Violinist Laura Cannell’s The Earth With Her Crowns was an album that slowly grew on me last year, so I’m happy to say she’s back, this time with long-term collaborator Kate Ellis on cello. January Sounds is the first of twelve releases planned to be released monthly and entitled These Feral Lands. Conceived as a kind of musical diary for 2021, I already feel like I’ll be checking in regularly to see how they do. This first instalment feels suitably evocative of a frozen crepuscular walk, well bundled up, but with just the faintest nagging worry that maybe you should have put a new battery in your torch. The EP comes as a series of strictly limited edition CDs, and I can already catch the faint scent of a wounded collector in the stillness of the forest…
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In as much as Wormhole World ever have hit records, last year’s Forest Robots release, After Geography, was a veritable global smash. The bushwacking Californian has just dropped the pre-order for a surprise new LP, Amongst a Landscape of Spritual Reckoning. Don’t hang around if you fancy adding this one to your growing pile of Wormhole CDs.
University Challenged – Oh Temple!
Just out on Brighton’s Hive Mind Records, University Challenged is a kosmiche-pastoral supergroup made up of Ajay Saggar (Bhajan Bhoy), Oli Heffernan (Ivan The Tolerable) and Kohhei Matsuda (Bo Ningen). Their debut double LP, Oh Temple!, is a mesmeric, free-form, instrumental soundscape, which exerts an unexpectedly gentle quiddity considering the ear-pummelling live reputations of the musicians involved. Available now as a limited edition vinyl, and accompanied by a series of hypnotic self-made films, the album makes a series quiet, clandestine forays into a range of territory – prog-tinged modern classical, deep space jazz and new-age electronica – but without ever conforming to cliche.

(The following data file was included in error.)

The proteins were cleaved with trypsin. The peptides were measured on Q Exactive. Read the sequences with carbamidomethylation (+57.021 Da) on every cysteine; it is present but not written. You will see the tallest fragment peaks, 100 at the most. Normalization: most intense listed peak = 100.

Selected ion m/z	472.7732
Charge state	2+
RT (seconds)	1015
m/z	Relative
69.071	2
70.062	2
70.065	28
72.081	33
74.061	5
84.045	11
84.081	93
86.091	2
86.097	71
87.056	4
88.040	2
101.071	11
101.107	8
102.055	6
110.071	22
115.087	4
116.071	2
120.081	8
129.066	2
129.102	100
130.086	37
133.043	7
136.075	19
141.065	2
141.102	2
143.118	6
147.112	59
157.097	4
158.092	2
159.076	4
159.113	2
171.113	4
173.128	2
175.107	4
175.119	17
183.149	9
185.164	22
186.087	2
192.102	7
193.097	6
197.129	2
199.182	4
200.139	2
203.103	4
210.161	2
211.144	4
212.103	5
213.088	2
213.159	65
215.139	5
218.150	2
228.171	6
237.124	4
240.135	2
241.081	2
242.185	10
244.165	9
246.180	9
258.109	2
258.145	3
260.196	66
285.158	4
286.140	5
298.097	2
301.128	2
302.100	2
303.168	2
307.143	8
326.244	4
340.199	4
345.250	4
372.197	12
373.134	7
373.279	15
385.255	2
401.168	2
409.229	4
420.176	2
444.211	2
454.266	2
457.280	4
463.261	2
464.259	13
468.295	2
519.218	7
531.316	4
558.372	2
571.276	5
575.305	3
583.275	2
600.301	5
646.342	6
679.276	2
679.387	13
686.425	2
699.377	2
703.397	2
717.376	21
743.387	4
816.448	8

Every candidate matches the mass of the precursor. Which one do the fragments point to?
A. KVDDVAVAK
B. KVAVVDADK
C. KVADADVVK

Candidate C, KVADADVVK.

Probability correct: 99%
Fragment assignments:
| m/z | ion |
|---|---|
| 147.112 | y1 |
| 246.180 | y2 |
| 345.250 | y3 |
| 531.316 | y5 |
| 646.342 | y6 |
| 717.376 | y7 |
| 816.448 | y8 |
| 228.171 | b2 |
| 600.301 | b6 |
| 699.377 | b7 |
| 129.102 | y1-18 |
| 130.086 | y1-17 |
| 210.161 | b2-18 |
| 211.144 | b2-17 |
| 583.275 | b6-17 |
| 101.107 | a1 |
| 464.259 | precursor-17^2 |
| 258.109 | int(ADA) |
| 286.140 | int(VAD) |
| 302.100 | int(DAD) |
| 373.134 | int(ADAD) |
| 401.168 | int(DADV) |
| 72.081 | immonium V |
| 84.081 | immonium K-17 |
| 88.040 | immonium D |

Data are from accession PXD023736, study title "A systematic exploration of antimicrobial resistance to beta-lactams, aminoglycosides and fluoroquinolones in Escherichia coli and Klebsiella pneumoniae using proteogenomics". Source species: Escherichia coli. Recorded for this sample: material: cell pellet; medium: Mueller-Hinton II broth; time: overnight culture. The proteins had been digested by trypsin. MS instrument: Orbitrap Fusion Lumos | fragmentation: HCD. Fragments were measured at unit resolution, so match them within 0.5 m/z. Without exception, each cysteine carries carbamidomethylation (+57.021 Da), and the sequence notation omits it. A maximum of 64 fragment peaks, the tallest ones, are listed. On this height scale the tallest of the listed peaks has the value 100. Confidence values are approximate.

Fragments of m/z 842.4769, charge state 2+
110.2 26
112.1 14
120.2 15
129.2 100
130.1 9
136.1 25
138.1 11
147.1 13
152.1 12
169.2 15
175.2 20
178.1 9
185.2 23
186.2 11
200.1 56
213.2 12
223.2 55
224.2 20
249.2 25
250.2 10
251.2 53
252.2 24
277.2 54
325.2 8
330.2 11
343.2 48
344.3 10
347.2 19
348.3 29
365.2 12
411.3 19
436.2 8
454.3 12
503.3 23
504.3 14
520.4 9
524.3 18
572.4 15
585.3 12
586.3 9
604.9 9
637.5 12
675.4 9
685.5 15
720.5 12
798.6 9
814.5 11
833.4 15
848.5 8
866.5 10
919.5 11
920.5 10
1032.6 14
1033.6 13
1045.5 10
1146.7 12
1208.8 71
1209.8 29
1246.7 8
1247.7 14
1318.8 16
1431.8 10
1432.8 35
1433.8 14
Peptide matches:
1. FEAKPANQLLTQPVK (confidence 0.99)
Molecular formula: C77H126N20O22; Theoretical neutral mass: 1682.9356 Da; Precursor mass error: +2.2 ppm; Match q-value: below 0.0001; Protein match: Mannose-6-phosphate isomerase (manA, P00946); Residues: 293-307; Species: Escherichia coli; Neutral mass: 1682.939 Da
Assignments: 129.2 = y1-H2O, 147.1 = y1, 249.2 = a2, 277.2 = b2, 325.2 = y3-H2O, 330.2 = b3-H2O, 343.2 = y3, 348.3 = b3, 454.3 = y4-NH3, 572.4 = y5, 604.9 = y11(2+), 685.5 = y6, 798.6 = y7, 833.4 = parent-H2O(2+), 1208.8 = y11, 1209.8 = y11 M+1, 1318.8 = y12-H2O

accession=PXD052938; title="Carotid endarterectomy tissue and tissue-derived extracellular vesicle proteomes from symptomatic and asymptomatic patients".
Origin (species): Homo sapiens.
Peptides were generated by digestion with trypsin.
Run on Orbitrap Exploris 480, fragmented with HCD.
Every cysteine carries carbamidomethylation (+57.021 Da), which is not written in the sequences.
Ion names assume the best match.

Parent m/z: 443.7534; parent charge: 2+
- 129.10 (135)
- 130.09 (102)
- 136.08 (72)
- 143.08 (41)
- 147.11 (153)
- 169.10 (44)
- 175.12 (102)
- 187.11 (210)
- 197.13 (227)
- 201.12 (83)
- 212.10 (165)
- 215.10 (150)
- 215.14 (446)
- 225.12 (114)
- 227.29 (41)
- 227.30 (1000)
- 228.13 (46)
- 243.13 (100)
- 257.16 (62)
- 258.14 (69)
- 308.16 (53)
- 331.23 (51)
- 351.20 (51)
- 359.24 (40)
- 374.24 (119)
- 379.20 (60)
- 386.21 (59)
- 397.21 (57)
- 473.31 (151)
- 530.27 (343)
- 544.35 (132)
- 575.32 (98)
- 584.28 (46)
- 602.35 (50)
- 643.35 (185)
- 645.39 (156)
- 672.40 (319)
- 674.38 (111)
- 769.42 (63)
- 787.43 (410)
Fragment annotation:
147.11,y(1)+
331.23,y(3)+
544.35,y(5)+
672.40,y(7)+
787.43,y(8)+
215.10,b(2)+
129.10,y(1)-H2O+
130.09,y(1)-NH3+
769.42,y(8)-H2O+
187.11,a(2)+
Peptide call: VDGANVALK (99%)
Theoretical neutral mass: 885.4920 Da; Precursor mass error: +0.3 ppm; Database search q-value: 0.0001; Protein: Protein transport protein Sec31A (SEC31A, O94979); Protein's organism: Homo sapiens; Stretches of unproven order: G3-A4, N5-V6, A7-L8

Zouj – Anxious Sleep
Finding the soul in the synthetic, and the synthetic in the soulful is the mission statement of Zouj, who has just released his debut single on City Slang. Zouj is the latest incarnation of Adam Abdelkader Lenox, formerly of noise-poppers, Lingua Nada, and promises a futuristic take on the modern pop song, all wonky tempos and slithering distorted vocals. In his own words: ‘I’m trying to make my machines sound human by emulating errors, randomness and tempo ups-and-downs while I’m trying my best as a human to sound like a machine.’
‘Anxious Sleep’ makes a pretty good stab at reinventing the pop-song, which is to say that it obviously doesn’t but it’s a noble expression of intent nonetheless, and along the way captures something of an insomniac’s disjointed hyper-clarity. Zouj is a name to keep your eye on – an album of this could quite conceivably be quite a trip.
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Wiaiwya are touting their Valentine’s Day compilation I’m With Cupid – A Transatlantic POP Valentine and there’s talk of a special handmade denim-covered edition which can be embroidered with the initials of your choice – just the thing for the doe-eyed indie-pop-obsessed special someone in your life.
Urban Village – Udondolo
We’re back to South Africa for Udondolo, the debut LP from Urban Village. Further testament to the sophistication and richness of South Africa’s musical scene, Urban Village lay claim to Zulu guitar-pop, alt-folk, South Africa’s choral tradition, and even the occasional nod towards ole-time big-band swing, all synthesized with a smart, welcoming contemporary jazz mindset. Taking its name from a Zulu word meaning ‘Walking Stick’, Udondolo keeps up a resolute, perambulatory pace. Melancholic and socially conscious, it’s not without humour – ‘Marabi’ unexpectedly riffs on ‘The Lion Sleeps Tonight’, while ‘Umuthi’ steals into Gracelands and mooches cheerfully away with the national guitar. An outstanding LP.